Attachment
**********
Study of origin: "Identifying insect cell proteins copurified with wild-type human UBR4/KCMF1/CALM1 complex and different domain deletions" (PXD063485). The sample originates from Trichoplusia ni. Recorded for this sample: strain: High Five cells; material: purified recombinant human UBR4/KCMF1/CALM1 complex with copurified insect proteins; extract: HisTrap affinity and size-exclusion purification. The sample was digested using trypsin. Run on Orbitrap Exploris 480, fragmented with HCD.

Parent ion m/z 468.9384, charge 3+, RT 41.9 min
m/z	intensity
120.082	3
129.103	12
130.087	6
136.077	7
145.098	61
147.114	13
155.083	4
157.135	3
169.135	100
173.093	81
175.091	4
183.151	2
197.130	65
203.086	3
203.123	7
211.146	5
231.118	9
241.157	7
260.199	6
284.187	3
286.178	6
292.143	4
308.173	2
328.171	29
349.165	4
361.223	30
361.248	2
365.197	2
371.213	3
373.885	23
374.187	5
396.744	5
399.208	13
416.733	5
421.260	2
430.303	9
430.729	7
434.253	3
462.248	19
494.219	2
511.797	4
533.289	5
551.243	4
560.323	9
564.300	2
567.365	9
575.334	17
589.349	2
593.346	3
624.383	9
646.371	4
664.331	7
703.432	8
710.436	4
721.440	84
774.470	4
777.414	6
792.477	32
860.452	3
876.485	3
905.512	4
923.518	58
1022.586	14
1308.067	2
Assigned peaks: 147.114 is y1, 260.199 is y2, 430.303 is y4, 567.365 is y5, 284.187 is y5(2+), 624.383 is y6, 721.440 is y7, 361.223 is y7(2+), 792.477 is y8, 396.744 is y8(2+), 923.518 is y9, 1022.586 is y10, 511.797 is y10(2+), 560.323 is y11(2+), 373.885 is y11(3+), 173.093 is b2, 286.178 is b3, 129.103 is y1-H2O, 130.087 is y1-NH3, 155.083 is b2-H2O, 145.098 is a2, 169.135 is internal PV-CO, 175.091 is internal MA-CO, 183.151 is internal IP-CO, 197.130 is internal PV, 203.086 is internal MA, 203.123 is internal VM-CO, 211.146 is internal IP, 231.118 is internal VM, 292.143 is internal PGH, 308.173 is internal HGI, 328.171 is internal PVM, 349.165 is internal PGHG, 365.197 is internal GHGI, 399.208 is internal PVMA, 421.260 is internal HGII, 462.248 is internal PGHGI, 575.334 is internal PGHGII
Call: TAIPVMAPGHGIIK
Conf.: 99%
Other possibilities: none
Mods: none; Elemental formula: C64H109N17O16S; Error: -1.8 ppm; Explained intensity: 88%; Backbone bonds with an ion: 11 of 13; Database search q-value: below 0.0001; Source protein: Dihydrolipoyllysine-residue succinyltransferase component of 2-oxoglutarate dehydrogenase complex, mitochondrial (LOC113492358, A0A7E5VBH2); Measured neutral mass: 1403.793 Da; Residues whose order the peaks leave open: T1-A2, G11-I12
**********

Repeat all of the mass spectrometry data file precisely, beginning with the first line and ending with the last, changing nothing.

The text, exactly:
Study of origin: "Identifying insect cell proteins copurified with wild-type human UBR4/KCMF1/CALM1 complex and different domain deletions" (PXD063485). The sample originates from Trichoplusia ni. Recorded for this sample: strain: High Five cells; material: purified recombinant human UBR4/KCMF1/CALM1 complex with copurified insect proteins; extract: HisTrap affinity and size-exclusion purification. The sample was digested using trypsin. Run on Orbitrap Exploris 480, fragmented with HCD.

Parent ion m/z 468.9384, charge 3+, RT 41.9 min
m/z	intensity
120.082	3
129.103	12
130.087	6
136.077	7
145.098	61
147.114	13
155.083	4
157.135	3
169.135	100
173.093	81
175.091	4
183.151	2
197.130	65
203.086	3
203.123	7
211.146	5
231.118	9
241.157	7
260.199	6
284.187	3
286.178	6
292.143	4
308.173	2
328.171	29
349.165	4
361.223	30
361.248	2
365.197	2
371.213	3
373.885	23
374.187	5
396.744	5
399.208	13
416.733	5
421.260	2
430.303	9
430.729	7
434.253	3
462.248	19
494.219	2
511.797	4
533.289	5
551.243	4
560.323	9
564.300	2
567.365	9
575.334	17
589.349	2
593.346	3
624.383	9
646.371	4
664.331	7
703.432	8
710.436	4
721.440	84
774.470	4
777.414	6
792.477	32
860.452	3
876.485	3
905.512	4
923.518	58
1022.586	14
1308.067	2
Assigned peaks: 147.114 is y1, 260.199 is y2, 430.303 is y4, 567.365 is y5, 284.187 is y5(2+), 624.383 is y6, 721.440 is y7, 361.223 is y7(2+), 792.477 is y8, 396.744 is y8(2+), 923.518 is y9, 1022.586 is y10, 511.797 is y10(2+), 560.323 is y11(2+), 373.885 is y11(3+), 173.093 is b2, 286.178 is b3, 129.103 is y1-H2O, 130.087 is y1-NH3, 155.083 is b2-H2O, 145.098 is a2, 169.135 is internal PV-CO, 175.091 is internal MA-CO, 183.151 is internal IP-CO, 197.130 is internal PV, 203.086 is internal MA, 203.123 is internal VM-CO, 211.146 is internal IP, 231.118 is internal VM, 292.143 is internal PGH, 308.173 is internal HGI, 328.171 is internal PVM, 349.165 is internal PGHG, 365.197 is internal GHGI, 399.208 is internal PVMA, 421.260 is internal HGII, 462.248 is internal PGHGI, 575.334 is internal PGHGII
Call: TAIPVMAPGHGIIK
Conf.: 99%
Other possibilities: none
Mods: none; Elemental formula: C64H109N17O16S; Error: -1.8 ppm; Explained intensity: 88%; Backbone bonds with an ion: 11 of 13; Database search q-value: below 0.0001; Source protein: Dihydrolipoyllysine-residue succinyltransferase component of 2-oxoglutarate dehydrogenase complex, mitochondrial (LOC113492358, A0A7E5VBH2); Measured neutral mass: 1403.793 Da; Residues whose order the peaks leave open: T1-A2, G11-I12